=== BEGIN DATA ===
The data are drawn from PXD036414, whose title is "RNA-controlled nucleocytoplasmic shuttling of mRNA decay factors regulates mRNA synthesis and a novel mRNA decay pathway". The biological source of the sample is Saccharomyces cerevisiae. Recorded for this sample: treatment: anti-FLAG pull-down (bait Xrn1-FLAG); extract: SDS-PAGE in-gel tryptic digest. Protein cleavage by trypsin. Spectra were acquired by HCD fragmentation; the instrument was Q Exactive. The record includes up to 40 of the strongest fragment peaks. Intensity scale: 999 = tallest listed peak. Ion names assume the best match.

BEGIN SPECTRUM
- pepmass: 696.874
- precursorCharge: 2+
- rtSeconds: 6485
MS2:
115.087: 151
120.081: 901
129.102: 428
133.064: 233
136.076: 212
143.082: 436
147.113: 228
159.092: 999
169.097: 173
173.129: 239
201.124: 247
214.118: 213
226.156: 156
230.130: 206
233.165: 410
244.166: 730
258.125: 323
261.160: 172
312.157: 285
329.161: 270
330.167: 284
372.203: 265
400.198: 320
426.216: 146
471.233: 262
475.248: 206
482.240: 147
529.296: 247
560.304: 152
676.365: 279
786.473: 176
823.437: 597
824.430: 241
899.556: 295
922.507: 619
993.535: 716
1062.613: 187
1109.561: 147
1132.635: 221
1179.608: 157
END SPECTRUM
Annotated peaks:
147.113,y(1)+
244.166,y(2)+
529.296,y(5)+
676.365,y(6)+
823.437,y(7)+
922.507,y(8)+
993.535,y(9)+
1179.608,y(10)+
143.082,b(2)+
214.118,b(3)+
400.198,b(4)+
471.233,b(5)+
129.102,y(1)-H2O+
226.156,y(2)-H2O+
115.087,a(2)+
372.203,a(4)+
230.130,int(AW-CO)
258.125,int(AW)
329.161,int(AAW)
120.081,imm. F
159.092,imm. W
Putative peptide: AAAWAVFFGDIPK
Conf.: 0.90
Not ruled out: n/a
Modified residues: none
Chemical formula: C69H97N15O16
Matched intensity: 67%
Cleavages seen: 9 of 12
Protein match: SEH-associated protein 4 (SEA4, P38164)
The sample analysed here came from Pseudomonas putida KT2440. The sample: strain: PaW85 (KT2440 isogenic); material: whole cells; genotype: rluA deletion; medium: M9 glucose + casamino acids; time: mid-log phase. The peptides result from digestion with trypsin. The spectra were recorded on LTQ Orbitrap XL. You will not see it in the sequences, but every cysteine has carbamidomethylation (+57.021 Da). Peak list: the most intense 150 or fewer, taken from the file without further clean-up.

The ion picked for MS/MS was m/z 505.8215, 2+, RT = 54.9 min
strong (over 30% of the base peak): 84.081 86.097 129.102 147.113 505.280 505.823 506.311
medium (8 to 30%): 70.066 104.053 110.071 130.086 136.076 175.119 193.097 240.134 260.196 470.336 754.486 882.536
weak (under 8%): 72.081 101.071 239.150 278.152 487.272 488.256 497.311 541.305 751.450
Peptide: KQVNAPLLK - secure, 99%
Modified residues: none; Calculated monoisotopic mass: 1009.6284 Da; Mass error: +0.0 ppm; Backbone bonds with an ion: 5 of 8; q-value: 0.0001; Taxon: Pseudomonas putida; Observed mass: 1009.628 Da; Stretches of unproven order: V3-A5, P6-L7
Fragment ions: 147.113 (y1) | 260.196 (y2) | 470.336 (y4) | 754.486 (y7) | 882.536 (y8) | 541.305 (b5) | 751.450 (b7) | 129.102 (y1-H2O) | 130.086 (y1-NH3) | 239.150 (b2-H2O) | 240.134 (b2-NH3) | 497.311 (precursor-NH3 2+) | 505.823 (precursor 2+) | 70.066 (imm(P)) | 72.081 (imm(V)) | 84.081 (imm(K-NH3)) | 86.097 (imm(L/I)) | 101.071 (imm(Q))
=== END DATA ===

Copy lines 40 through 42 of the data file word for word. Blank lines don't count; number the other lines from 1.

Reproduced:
899.556: 295
922.507: 619
993.535: 716